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MPs reiterate call to address foreign worker safety on lorries

SINGAPORE – The issue of migrant workers being ferried in lorries resurfaced in Parliament on Tuesday (May 11), with four MPs suggesting various solutions to improve safety and urging the Government to prioritise lives over economic costs.

They did so during a debate on proposed changes to the Road Traffic Act (RTA) that were unrelated to the safety of workers on lorries, a day after Senior Minister of State for Transport Amy Khor responded to MPs on the issue.

Nominated MP Shahira Abdullah asked if the Government could relook how the Singapore Armed Forces has been transporting soldiers and look at adapting the changes made by the SAF for migrant workers.

She said: “I am cognisant that changes may incur more financial costs to the construction industry. But how do you determine the value of human lives?”

She also called for greater regulation, enforcement and penalties for errant goods vehicles and companies, especially for speeding.

On Monday, Dr Khor had said the Government will review the matter. But she noted that proposals such as installing seat belts on lorries and using vans were studied by a work group more than a decade ago and continue to have operational constraints.

Using vans could create driver fatigue as more trips would be needed made to move workers from one site to another, she said.

Meanwhile, retrofitting seat belts on lorries will not work because lorry designs are not suited for this, and rear deck floorboards may not be strong enough to keep seat belts anchored in a crash.

On this point, Dr Shahira argued the fact that lorries are not built to withstand the forces needed to hold the seat belts reinforces the point that they are not safe for carrying people. Workers may also fall sleep while being transported and may not be able to react, she said.

Progress Singapore Party Non-Constituency MP Hazel Poa proposed repealing an exemption in the RTA allowing for workers to be transported using goods vehicles, and instead mandating that workers only be transported in vehicles with passenger seats.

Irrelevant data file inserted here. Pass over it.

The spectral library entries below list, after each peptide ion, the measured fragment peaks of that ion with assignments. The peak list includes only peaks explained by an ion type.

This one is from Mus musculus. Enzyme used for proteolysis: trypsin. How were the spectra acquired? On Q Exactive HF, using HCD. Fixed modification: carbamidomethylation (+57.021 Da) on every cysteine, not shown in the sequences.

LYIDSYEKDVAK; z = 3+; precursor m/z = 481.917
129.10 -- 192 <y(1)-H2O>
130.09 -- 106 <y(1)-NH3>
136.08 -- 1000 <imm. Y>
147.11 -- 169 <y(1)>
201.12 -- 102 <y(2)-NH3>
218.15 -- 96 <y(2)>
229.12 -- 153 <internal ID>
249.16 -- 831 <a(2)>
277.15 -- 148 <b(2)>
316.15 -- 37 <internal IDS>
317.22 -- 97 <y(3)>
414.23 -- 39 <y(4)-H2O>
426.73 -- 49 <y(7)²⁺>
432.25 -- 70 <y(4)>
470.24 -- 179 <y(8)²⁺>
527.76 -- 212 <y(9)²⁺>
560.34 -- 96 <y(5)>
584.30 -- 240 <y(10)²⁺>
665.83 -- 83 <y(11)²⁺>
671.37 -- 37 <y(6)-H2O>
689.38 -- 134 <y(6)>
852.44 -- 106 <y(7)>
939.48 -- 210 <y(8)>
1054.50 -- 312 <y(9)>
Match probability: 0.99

Ms Poa and Ms He Ting Ru (Sengkang GRC) suggested tapping under-utilised tour buses.

Mr Melvin Yong (Radin Mas) reiterated proposals he made over the weekend, including exempting buses used to transport workers from needing a Certificate of Entitlement.

Responding, Dr Khor said the Government shared these concerns, but cannot ignore the fact that injury and fatality rates involving people on-board lorries have come down over the last decade after various measures were implemented.

She revealed that in the first four months of the year, the Land Transport Authority issued 227 notices of offences arising from transporting workers in goods vehicles, including lorries.

Dr Khor did not specify what the breaches were, or to whom the notices were issued, but used the figures to illustrate the stepped up enforcement to ensure the safety of lorry drivers and passengers.

She added that besides cost considerations, any additional measures have wider ramifications, including on livelihoods for both local and migrant workers.

“While it is clearly not just about costs, to argue as though cost does not matter at all is not practical and does not gel with reality,” Dr Khor said.

“What we have been striving to do is to preserve the safety of workers, and at the same time, ensure that they can continue to have their jobs – and for the migrant workers, this is the very reason why they are here.”

Reference